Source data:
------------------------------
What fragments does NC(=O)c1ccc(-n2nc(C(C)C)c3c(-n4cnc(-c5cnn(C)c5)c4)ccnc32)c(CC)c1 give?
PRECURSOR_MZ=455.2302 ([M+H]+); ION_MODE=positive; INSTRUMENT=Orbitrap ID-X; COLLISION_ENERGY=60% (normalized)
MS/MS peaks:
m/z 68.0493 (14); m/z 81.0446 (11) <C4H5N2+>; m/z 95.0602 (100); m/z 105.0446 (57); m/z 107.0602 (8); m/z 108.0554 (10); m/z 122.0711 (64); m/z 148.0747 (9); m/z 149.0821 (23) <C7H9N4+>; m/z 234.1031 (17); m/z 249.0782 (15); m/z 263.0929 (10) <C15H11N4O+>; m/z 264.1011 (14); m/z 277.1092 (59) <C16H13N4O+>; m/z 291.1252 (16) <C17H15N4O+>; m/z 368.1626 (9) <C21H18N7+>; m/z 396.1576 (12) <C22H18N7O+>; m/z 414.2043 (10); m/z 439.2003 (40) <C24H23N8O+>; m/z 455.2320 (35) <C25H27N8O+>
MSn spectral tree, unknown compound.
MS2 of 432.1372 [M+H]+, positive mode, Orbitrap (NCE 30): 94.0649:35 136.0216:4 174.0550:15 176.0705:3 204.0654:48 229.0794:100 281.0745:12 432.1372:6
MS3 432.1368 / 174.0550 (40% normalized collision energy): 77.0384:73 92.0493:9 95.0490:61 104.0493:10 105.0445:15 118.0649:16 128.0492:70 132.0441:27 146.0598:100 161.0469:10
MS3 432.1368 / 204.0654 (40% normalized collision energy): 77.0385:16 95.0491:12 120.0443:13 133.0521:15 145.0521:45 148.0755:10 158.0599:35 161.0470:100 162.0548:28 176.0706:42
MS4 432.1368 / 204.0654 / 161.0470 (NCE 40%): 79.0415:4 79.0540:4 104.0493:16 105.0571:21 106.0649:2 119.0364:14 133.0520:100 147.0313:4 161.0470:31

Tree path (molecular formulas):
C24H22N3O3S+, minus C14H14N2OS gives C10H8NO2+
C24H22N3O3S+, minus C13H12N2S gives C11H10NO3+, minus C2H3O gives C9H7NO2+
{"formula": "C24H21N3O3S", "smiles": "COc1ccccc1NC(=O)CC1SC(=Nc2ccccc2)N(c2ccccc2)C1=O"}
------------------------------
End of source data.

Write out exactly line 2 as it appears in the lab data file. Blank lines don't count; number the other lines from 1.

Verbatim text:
PRECURSOR_MZ=455.2302 ([M+H]+); ION_MODE=positive; INSTRUMENT=Orbitrap ID-X; COLLISION_ENERGY=60% (normalized)